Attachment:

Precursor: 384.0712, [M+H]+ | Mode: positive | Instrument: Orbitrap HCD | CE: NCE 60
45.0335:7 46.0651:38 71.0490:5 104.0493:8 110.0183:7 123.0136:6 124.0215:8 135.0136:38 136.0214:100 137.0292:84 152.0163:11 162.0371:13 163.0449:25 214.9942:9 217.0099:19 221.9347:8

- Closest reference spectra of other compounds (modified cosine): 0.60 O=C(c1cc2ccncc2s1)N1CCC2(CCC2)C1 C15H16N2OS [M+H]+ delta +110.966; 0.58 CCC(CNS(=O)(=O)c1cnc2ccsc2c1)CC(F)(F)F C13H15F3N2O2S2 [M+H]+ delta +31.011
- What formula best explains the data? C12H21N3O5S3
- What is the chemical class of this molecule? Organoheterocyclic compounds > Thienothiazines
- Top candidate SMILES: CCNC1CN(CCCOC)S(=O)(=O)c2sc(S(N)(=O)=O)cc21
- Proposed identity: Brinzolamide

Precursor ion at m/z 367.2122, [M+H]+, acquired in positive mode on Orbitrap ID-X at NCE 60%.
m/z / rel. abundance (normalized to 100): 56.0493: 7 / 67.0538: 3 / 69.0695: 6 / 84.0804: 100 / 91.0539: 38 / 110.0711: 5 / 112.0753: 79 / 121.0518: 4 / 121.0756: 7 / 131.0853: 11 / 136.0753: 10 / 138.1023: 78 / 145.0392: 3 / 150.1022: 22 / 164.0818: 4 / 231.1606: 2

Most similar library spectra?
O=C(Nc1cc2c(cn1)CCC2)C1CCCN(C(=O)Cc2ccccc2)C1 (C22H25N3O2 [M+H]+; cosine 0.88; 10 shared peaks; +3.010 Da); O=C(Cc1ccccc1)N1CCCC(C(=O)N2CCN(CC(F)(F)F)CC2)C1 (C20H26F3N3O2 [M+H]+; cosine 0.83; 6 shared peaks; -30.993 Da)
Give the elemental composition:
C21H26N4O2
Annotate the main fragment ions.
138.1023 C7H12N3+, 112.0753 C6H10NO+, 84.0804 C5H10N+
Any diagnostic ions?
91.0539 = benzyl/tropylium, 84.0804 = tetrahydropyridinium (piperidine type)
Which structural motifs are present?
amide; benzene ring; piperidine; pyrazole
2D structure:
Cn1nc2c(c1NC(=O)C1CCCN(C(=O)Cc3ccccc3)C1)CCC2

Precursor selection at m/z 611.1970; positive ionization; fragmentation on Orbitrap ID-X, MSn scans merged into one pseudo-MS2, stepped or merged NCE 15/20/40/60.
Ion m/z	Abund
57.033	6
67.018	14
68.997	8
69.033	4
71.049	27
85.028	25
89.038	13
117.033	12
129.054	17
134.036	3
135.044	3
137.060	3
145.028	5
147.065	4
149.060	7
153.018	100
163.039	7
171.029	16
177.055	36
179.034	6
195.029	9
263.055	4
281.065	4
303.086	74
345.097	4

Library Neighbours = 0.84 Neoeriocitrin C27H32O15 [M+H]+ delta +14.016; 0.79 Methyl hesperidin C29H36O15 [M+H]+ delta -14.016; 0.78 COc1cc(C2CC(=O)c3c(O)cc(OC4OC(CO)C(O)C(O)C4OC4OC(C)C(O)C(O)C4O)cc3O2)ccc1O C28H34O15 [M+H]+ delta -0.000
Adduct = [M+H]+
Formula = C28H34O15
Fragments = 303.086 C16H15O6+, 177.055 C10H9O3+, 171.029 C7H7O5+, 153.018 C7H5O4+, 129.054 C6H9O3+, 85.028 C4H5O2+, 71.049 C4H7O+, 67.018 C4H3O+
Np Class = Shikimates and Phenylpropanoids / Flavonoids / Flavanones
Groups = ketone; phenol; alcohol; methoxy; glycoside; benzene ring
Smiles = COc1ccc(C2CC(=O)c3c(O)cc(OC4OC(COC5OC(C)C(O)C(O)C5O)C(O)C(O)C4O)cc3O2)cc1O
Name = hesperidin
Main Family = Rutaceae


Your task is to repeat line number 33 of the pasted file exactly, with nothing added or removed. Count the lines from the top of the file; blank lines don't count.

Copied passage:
134.036	3